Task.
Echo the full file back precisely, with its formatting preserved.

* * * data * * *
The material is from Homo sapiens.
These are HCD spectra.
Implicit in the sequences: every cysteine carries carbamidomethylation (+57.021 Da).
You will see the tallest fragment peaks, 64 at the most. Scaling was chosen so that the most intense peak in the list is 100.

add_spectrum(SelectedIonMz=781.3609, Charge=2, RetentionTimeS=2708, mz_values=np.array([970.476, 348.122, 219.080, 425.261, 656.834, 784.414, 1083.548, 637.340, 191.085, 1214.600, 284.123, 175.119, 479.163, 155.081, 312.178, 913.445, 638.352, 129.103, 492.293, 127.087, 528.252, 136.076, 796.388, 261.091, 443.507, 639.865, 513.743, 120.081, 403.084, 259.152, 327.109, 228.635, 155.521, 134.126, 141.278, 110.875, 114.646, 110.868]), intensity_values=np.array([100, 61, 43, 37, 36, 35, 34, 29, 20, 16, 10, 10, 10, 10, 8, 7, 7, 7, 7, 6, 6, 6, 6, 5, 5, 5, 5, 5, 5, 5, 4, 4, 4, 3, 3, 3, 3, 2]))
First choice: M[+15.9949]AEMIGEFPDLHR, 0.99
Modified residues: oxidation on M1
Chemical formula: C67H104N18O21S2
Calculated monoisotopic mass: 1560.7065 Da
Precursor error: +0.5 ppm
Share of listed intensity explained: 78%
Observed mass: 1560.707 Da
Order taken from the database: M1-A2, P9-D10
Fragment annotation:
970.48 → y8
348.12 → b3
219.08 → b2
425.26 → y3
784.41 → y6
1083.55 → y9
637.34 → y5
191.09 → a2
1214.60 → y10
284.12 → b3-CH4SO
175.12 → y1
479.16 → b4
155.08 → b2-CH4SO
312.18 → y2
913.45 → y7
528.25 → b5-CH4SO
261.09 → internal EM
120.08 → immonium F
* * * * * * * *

The material is from Homo sapiens.
These are HCD spectra.
Implicit in the sequences: every cysteine carries carbamidomethylation (+57.021 Da).
You will see the tallest fragment peaks, 64 at the most. Scaling was chosen so that the most intense peak in the list is 100.

add_spectrum(SelectedIonMz=781.3609, Charge=2, RetentionTimeS=2708, mz_values=np.array([970.476, 348.122, 219.080, 425.261, 656.834, 784.414, 1083.548, 637.340, 191.085, 1214.600, 284.123, 175.119, 479.163, 155.081, 312.178, 913.445, 638.352, 129.103, 492.293, 127.087, 528.252, 136.076, 796.388, 261.091, 443.507, 639.865, 513.743, 120.081, 403.084, 259.152, 327.109, 228.635, 155.521, 134.126, 141.278, 110.875, 114.646, 110.868]), intensity_values=np.array([100, 61, 43, 37, 36, 35, 34, 29, 20, 16, 10, 10, 10, 10, 8, 7, 7, 7, 7, 6, 6, 6, 6, 5, 5, 5, 5, 5, 5, 5, 4, 4, 4, 3, 3, 3, 3, 2]))
First choice: M[+15.9949]AEMIGEFPDLHR, 0.99
Modified residues: oxidation on M1
Chemical formula: C67H104N18O21S2
Calculated monoisotopic mass: 1560.7065 Da
Precursor error: +0.5 ppm
Share of listed intensity explained: 78%
Observed mass: 1560.707 Da
Order taken from the database: M1-A2, P9-D10
Fragment annotation:
970.48 → y8
348.12 → b3
219.08 → b2
425.26 → y3
784.41 → y6
1083.55 → y9
637.34 → y5
191.09 → a2
1214.60 → y10
284.12 → b3-CH4SO
175.12 → y1
479.16 → b4
155.08 → b2-CH4SO
312.18 → y2
913.45 → y7
528.25 → b5-CH4SO
261.09 → internal EM
120.08 → immonium F